I'm not sure that this poem is clearly about anything in particular. It does start off referring to the absence of something--which might or might not be a person--and that absence/loss freezes things as they were, disrupts things, brings everything to a halt. But I do not think this necessarily refers to the death of someone, or one particular person, since it says, "When you go away..." suggesting something that comes and goes, not something that has departed for good. Maybe she is referring to recurrent loses of people in our lives, and what we experience each time we have such a loss. We feel left behind, useless, impotent, like those shoes in the closet.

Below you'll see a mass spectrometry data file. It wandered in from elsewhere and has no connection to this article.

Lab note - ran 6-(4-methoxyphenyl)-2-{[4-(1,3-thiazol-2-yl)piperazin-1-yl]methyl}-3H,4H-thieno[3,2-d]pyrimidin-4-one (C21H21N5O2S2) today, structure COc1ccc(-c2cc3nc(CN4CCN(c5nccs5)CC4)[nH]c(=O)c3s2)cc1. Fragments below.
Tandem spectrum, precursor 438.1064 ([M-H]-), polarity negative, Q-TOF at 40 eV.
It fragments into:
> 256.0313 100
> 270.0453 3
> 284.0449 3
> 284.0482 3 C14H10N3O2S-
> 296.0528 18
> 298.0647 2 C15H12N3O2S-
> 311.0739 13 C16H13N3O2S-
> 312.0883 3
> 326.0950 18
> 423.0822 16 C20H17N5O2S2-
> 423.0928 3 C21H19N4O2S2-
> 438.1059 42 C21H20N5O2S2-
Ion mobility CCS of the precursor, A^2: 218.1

A pistol, which usually starts a race, suddenly stops all motion, so the author is using that image to alter our perception of the sequence of things. What kind of race is she talking about that we are watching? A nuclear arms race? Humans racing against time? Does the death of someone cause us to face our own mortality? She then seems to be referring to the anticipation of what might follow next "(betting the farm...")
and seems to be describing a past struggle or conflict which leads people to shed their past (to shed their "skin" like a snake?) and move on. This could refer to something, like the end of a marriage, the end of a war, death, or even the process of aging. We pass along, or leave behind, memories of ourselves, we bequeath things to others who are survivors, we talk about those who are gone, and we also forget them.
All of the above is simply a guess on my part. I don't think the poem is meant to be very clear. I think she wants the reader to use their imagination.
I found another view of this poem. You can read it here.